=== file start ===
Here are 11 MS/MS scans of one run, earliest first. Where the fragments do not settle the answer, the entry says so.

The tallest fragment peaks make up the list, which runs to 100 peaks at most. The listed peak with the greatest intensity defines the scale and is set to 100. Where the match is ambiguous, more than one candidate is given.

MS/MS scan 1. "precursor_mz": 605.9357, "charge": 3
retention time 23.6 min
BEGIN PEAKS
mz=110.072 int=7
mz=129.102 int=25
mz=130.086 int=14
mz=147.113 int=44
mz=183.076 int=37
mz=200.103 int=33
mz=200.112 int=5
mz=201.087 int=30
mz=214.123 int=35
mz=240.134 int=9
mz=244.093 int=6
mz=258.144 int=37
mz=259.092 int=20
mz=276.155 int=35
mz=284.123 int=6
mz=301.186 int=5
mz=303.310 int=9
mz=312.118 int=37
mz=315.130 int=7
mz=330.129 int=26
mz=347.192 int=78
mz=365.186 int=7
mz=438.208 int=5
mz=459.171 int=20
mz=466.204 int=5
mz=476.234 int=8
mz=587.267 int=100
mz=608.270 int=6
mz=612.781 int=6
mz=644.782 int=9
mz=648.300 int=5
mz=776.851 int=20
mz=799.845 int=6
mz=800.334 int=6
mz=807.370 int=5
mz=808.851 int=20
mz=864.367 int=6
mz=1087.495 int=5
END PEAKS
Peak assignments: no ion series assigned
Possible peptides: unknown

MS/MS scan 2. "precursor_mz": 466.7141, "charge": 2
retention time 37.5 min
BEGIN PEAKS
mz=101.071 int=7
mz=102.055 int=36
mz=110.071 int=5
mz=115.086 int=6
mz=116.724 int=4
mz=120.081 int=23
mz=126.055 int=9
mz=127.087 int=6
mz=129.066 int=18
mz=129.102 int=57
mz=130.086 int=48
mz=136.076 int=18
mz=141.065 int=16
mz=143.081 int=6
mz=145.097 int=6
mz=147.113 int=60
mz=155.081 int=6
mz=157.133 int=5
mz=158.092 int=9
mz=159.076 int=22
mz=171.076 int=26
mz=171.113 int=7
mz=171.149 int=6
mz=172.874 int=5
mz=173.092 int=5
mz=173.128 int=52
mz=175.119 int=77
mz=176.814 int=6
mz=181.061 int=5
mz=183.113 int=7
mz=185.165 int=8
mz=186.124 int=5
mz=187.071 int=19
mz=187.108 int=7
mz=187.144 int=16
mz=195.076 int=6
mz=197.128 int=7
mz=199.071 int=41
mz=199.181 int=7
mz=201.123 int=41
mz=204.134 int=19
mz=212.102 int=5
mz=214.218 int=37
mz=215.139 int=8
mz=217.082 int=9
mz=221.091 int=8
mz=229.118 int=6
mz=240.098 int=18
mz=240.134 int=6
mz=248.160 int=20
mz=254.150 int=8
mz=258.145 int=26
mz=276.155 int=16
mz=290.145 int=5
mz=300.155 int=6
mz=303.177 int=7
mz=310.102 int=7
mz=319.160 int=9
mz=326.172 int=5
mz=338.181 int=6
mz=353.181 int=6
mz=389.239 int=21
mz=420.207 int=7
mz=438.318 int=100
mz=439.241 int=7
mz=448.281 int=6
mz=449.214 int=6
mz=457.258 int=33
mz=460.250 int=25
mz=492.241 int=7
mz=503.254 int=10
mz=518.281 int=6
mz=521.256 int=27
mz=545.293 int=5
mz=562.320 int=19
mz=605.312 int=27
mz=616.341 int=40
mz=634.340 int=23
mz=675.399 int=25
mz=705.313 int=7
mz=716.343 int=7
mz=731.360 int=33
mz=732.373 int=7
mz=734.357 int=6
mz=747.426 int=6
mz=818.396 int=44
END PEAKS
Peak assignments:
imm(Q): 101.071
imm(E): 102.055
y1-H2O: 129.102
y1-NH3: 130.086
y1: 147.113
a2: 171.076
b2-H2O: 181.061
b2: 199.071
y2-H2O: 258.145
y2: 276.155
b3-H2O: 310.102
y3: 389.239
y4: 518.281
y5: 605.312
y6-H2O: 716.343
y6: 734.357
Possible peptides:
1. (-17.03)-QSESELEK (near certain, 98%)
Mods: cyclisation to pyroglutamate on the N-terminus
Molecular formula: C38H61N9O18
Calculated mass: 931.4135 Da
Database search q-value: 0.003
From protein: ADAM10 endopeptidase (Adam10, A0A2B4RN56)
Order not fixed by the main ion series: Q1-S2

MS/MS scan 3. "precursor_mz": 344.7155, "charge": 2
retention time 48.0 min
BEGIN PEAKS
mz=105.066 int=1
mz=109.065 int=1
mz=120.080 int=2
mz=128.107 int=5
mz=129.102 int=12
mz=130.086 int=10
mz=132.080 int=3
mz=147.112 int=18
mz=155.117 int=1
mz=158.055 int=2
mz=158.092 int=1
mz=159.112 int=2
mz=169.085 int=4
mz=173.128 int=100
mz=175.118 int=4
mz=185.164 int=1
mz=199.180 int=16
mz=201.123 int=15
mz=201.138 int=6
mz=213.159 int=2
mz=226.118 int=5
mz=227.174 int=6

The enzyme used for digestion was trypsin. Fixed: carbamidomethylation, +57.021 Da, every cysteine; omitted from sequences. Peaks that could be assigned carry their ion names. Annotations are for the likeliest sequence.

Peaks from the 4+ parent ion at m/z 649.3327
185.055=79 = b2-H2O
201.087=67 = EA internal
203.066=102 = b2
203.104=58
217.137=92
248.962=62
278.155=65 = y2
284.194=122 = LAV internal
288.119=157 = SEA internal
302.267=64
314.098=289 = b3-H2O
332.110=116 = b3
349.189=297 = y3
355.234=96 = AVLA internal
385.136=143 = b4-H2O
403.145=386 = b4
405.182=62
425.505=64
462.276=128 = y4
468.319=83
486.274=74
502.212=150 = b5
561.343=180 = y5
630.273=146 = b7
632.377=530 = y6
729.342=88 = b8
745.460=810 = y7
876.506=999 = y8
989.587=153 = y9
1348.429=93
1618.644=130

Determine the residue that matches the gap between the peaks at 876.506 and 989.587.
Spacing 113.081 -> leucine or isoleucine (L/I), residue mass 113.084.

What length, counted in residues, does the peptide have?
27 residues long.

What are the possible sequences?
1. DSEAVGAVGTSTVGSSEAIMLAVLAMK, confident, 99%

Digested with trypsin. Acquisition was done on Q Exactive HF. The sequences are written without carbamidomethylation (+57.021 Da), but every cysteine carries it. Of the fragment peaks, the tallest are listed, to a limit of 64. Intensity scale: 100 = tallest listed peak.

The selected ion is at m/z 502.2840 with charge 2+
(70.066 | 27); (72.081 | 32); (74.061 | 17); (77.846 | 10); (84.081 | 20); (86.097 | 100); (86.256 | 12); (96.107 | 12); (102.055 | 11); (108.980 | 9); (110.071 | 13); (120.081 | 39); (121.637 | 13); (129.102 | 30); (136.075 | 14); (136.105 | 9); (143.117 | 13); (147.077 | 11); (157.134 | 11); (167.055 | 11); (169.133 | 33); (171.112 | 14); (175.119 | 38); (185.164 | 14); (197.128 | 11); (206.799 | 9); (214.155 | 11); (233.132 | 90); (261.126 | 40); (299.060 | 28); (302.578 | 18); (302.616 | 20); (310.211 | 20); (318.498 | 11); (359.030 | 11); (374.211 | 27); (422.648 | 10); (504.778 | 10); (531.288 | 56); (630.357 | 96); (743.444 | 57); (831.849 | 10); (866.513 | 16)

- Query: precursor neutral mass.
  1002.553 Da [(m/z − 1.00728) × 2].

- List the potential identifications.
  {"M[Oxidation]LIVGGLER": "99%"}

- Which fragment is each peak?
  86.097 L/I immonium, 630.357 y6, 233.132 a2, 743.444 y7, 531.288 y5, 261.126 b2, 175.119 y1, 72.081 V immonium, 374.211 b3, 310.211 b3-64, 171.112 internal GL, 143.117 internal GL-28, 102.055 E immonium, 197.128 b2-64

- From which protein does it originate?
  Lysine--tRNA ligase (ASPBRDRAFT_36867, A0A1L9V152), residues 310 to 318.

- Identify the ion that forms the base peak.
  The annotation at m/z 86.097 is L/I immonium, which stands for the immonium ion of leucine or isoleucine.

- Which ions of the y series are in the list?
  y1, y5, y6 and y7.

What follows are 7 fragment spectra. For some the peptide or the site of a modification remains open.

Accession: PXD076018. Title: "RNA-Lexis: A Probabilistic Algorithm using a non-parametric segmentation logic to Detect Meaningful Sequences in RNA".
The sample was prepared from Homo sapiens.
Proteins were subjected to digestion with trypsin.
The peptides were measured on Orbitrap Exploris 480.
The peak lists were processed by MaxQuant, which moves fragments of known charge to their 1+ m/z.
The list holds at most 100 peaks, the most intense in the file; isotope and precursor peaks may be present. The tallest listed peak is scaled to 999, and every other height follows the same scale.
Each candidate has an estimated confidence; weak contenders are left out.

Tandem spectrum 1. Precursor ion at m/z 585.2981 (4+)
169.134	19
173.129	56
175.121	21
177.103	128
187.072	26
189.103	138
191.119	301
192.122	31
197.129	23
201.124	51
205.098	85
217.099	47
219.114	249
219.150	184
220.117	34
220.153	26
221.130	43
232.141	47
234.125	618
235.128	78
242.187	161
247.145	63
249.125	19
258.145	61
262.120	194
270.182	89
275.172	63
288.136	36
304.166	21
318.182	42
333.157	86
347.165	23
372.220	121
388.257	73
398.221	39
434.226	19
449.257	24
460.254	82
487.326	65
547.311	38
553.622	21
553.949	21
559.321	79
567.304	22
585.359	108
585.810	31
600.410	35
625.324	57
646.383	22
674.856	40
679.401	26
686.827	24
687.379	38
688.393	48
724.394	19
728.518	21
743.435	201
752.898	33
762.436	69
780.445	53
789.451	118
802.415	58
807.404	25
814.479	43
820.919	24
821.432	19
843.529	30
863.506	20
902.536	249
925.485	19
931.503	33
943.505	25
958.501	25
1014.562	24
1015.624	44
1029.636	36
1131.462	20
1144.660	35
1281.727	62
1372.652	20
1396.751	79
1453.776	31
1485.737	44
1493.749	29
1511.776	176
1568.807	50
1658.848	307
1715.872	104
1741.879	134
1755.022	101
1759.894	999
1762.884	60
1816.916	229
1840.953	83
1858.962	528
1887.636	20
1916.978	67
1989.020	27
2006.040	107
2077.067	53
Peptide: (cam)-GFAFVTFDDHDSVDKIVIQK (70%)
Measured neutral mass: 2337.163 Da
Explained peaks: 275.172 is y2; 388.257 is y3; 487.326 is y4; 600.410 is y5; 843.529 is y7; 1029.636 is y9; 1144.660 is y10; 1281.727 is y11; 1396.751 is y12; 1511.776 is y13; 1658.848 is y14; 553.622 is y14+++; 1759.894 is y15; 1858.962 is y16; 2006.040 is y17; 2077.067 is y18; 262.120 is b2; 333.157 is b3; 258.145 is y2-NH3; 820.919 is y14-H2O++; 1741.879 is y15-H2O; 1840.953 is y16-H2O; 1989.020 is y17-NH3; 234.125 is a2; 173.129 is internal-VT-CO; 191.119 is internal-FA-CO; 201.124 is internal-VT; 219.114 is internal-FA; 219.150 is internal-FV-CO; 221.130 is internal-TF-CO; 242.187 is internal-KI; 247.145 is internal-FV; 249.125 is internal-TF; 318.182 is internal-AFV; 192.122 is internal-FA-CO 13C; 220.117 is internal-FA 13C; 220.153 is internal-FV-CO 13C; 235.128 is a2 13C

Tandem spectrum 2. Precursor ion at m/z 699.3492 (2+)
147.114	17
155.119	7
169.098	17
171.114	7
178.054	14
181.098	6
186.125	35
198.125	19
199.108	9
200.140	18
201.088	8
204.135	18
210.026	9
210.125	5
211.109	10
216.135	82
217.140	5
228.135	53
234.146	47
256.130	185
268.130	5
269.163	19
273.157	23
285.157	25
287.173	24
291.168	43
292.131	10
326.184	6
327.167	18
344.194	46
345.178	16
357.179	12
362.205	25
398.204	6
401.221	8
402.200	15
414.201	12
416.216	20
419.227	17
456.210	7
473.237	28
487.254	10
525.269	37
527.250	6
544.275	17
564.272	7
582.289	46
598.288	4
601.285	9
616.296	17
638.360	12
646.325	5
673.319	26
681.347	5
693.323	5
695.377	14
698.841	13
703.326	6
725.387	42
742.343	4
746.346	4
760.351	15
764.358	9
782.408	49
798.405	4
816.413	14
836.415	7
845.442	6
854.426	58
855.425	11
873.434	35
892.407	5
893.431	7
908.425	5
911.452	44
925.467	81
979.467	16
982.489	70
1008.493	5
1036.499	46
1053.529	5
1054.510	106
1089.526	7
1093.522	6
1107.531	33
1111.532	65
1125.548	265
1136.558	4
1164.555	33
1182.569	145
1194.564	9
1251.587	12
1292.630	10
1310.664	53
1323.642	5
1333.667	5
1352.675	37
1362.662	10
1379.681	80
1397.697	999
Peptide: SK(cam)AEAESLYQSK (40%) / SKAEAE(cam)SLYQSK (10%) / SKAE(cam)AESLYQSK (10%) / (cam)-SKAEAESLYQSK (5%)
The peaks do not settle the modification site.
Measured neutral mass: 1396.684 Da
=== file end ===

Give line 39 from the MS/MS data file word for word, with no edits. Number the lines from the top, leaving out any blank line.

mz=800.334 int=6